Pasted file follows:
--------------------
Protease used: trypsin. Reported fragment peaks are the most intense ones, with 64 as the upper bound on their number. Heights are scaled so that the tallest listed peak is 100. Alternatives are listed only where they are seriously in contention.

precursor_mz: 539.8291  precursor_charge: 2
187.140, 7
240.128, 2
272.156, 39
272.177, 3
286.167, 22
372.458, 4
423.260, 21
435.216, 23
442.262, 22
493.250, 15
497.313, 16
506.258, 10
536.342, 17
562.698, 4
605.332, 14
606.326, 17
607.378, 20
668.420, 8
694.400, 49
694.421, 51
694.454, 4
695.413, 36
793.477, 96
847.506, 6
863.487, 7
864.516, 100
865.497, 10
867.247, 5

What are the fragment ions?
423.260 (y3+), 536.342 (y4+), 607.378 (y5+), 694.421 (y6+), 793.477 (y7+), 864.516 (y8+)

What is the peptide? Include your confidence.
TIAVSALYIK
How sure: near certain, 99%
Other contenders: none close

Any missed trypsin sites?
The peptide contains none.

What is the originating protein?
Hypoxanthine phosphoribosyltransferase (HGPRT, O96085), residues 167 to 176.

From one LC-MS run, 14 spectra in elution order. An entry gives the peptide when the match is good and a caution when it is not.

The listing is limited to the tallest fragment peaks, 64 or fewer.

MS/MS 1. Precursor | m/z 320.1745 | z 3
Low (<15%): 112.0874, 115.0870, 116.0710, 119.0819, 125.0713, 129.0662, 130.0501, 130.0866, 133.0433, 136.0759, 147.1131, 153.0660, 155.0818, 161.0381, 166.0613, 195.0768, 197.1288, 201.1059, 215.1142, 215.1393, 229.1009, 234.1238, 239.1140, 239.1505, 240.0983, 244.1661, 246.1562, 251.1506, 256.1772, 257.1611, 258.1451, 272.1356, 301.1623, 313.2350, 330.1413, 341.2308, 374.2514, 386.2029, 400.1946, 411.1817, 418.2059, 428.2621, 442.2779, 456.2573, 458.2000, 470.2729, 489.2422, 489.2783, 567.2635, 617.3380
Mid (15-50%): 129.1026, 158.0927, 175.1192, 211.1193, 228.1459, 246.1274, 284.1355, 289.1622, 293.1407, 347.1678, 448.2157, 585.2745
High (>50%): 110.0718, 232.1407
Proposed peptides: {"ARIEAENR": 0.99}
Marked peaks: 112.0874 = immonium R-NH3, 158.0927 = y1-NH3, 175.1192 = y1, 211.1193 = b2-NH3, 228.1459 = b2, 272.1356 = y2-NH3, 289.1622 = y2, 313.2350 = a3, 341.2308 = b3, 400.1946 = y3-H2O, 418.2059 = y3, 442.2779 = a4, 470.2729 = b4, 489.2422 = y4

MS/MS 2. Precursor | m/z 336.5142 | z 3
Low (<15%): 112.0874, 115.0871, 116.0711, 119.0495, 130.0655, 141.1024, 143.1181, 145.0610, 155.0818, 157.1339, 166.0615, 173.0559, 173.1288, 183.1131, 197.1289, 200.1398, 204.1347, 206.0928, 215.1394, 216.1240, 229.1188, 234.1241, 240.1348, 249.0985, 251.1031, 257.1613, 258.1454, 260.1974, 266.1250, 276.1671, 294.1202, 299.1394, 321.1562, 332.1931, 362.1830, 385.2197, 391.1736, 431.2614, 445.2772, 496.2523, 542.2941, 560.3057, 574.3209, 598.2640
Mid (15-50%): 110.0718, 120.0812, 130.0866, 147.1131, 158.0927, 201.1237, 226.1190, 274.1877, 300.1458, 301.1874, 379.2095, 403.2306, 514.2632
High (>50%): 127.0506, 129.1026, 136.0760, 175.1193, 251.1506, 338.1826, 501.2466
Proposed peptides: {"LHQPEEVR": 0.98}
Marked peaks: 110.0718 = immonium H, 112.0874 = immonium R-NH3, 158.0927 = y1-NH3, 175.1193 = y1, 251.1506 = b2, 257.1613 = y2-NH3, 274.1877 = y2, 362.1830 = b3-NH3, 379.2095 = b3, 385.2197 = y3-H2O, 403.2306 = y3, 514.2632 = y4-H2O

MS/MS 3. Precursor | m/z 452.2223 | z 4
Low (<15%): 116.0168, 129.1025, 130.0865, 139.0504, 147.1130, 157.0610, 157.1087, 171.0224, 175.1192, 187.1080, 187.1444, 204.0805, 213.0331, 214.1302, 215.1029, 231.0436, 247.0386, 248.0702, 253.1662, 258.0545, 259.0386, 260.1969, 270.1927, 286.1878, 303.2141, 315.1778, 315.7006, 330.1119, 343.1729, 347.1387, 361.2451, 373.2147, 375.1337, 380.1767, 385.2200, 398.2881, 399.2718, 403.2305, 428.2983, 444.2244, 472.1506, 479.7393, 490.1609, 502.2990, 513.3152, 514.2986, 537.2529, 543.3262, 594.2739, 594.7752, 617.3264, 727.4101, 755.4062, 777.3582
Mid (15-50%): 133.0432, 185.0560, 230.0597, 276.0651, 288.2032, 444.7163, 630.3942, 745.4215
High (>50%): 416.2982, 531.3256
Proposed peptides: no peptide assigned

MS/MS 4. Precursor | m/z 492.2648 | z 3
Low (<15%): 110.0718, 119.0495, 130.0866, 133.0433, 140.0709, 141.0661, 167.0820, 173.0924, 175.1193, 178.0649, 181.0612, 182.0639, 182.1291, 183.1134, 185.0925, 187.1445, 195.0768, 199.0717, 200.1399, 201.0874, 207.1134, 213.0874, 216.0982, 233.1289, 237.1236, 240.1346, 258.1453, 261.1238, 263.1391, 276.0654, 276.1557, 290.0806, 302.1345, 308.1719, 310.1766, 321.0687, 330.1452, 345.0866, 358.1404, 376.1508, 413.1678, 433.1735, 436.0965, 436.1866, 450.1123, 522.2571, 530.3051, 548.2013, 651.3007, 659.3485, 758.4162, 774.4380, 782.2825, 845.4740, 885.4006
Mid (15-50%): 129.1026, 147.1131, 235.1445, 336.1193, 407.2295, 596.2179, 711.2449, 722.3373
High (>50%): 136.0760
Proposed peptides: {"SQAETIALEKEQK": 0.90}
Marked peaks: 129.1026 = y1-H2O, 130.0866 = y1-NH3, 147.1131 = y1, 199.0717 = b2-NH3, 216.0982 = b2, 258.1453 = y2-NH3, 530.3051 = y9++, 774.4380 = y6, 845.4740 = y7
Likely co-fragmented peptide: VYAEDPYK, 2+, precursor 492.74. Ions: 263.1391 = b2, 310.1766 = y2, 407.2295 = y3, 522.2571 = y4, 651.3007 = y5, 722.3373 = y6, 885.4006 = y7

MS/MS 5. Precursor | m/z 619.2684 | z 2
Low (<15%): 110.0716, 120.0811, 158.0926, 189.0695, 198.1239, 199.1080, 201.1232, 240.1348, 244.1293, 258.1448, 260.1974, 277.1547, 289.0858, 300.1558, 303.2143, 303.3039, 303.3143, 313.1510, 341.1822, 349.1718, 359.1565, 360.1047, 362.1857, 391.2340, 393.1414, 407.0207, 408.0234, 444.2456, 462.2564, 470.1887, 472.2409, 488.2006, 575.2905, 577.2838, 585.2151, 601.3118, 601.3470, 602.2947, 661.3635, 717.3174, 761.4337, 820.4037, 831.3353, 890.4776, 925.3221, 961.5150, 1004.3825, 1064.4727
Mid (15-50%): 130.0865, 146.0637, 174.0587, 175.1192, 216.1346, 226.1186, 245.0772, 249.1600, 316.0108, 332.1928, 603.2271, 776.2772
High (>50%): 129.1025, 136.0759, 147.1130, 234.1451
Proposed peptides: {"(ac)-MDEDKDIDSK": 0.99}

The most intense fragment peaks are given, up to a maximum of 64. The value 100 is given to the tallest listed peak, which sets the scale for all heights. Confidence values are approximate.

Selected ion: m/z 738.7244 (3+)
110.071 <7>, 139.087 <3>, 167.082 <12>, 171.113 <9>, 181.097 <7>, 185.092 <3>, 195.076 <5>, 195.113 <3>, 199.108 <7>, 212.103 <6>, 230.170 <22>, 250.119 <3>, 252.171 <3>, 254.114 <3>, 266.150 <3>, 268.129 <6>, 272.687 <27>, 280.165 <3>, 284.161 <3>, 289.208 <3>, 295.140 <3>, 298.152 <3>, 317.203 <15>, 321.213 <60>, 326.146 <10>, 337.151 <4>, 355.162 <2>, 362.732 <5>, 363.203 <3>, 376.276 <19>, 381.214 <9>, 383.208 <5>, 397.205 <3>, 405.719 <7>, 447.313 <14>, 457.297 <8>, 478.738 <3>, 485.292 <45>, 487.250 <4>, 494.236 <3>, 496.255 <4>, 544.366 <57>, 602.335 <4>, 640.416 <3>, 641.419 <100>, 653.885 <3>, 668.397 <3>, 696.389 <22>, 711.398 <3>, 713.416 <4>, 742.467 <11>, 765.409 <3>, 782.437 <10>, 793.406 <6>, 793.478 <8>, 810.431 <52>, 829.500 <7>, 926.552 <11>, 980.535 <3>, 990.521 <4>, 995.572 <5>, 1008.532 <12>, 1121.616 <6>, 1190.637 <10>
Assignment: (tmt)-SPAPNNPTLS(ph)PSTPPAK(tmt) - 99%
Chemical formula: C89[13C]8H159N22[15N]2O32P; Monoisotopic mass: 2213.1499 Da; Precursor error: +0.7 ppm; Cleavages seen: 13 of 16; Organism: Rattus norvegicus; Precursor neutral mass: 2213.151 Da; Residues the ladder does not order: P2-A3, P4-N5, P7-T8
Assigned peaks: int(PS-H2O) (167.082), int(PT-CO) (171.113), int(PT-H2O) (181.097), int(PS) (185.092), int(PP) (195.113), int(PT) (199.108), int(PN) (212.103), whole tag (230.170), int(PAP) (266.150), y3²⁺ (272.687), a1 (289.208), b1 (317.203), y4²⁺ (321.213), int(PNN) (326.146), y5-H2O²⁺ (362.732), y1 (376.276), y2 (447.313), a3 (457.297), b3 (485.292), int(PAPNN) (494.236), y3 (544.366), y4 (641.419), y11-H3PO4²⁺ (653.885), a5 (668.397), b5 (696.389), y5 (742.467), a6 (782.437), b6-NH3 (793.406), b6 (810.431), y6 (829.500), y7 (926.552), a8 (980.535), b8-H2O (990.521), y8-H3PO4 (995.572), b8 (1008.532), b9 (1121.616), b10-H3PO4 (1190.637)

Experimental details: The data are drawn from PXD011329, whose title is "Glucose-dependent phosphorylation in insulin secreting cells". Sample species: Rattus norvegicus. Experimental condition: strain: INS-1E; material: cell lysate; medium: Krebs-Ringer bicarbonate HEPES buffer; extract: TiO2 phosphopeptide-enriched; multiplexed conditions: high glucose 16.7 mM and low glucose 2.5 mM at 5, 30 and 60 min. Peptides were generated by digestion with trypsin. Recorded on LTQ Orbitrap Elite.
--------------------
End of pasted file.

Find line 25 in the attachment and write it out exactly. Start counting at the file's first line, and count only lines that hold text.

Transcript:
793.477, 96